Effects On Health From Oil And Gas Emissions In Texas

The oil and gas (O&G) boom brought prosperity to Texas towns and pumped billions into the state economy. Nevertheless, residents worry that the benefits from the fracking activity come at a high cost. People complain of difficulty breathing, migraines and other health-related issues that started or became worse once drilling began in their community.

Debate is brewing between residents of the Dallas-Fort Worth region, home of the rich Eagle Ford shale formation and the San Antonio metropolitan area, where fracking occurs in the Eagle Ford Shale and the oil and gas industry. Study results from environmental group and the O&G industry are conflicting and inconsistent.

Gasping for Breath

Environmental groups Clean Air Task Force and Earthworks released a study, titled Gasping for Breath, which states that Texas will lead the nation in illnesses caused by airborne pollutants from the O&G industry in 2025. Additionally, the study asserts that ozone-producing methane from O&G activity will result in additional asthma attacks and costly emergency room visits.

Industry Response

Todd Staples, president of the Texas Oil & Gas Association issued a response to the Gasping for Breath study, "Groups funded to oppose fracking are threatening our health, not protecting it." He maintains that the air is actually cleaner with increased O&G production because natural gas is a cleaner fuel that more power plants are embracing.

Fossil Fumes

A 2016 study from the Clean Air Task Force mentions toxic air pollutants emitted from O&G production, procession, storage and transmission:

  • Formaldehyde - linked to cancers and respiratory problems
  • Benzene - linked to birth defects, anemia, cancer and brain damage
  • Ethylbenzene - linked to neurological and blood disorders and eye irritation
Living in close proximity to small compressor stations and well sites exposes Texans to these chemicals. Wells and small compressor stations dispersed throughout rural, suburban and urban communities. Fracking occurs within 200 feet of schools, homes and businesses. Families residing in areas where natural-gas production is the most active breathe toxic pollutants 24 hours a day.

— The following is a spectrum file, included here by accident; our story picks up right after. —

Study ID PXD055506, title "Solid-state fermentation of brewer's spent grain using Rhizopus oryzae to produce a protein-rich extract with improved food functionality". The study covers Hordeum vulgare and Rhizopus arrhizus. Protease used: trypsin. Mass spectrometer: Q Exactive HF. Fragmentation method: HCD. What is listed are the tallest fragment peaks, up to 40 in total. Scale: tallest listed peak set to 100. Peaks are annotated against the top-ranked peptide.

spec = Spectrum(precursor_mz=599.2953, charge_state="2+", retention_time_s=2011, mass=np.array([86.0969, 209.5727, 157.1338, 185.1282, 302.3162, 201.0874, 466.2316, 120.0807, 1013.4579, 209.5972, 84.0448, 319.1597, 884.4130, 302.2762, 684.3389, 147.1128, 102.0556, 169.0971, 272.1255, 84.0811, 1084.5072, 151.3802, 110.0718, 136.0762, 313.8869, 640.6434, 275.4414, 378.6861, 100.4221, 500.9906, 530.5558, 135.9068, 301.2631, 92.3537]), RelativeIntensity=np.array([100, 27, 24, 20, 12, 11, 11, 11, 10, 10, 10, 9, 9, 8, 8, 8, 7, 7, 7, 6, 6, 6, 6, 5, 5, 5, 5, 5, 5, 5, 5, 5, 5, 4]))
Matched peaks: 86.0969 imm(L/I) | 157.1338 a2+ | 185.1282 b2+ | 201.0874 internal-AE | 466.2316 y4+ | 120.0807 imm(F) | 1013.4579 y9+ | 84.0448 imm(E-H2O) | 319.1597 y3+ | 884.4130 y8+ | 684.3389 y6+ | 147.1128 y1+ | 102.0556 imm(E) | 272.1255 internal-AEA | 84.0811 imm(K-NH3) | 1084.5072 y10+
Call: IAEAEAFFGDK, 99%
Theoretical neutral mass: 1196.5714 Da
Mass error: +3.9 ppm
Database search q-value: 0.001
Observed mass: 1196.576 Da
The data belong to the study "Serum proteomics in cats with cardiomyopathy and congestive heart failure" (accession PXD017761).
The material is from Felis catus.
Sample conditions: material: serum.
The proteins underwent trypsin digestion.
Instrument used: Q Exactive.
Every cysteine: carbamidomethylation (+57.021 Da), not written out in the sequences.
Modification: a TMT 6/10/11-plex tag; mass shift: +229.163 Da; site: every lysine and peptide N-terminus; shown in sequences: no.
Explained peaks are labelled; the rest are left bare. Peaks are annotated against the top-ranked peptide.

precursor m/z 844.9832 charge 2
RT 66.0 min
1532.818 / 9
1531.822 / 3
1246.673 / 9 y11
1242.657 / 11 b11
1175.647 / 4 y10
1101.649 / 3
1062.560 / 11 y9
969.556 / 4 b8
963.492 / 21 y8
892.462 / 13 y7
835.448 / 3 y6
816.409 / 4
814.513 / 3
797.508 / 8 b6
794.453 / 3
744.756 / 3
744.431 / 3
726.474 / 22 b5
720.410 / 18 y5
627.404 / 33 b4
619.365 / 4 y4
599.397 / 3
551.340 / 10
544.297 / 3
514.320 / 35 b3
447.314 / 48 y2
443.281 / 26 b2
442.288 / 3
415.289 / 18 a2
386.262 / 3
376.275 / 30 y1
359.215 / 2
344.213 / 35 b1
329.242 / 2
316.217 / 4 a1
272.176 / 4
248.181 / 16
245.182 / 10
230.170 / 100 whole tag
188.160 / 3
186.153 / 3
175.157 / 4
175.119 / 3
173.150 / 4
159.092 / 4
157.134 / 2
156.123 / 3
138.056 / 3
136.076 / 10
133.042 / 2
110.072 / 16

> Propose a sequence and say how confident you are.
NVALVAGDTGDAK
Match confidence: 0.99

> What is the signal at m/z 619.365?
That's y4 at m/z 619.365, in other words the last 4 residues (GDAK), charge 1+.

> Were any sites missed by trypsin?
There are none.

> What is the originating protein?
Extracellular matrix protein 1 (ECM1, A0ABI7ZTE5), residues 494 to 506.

The Texas Commission on Environmental Quality (TCEQ) has air quality monitoring stations in the Barnett Shale region and they say there is no cause for alarm; however, they only have 26 stations taking air samples in a 5,000 square mile region.

Water Contamination

Water contamination results from poor wastewater management, which does not remove harmful chemicals and metals from the water. Each well produces approximately 5,000,000 liters of wastewater, which is stored in wells throughout Texas. Residents living near wastewater wells fear that the wastewater will contaminate the groundwater and their wells. Cancer, reproductive problems and nervous system damage are linked to the chemicals in fracking wastewater.

People who feel that emissions from fracking activity affected their health cannot definitively prove that the chemicals used in fracking are to blame. Nevertheless, young, previously healthy residents that live in the center of fracking activity have reported bewildering health problems, including rare cancers, unexplained rashes, sinus infections that do not respond to antibiotics and autoimmune diseases.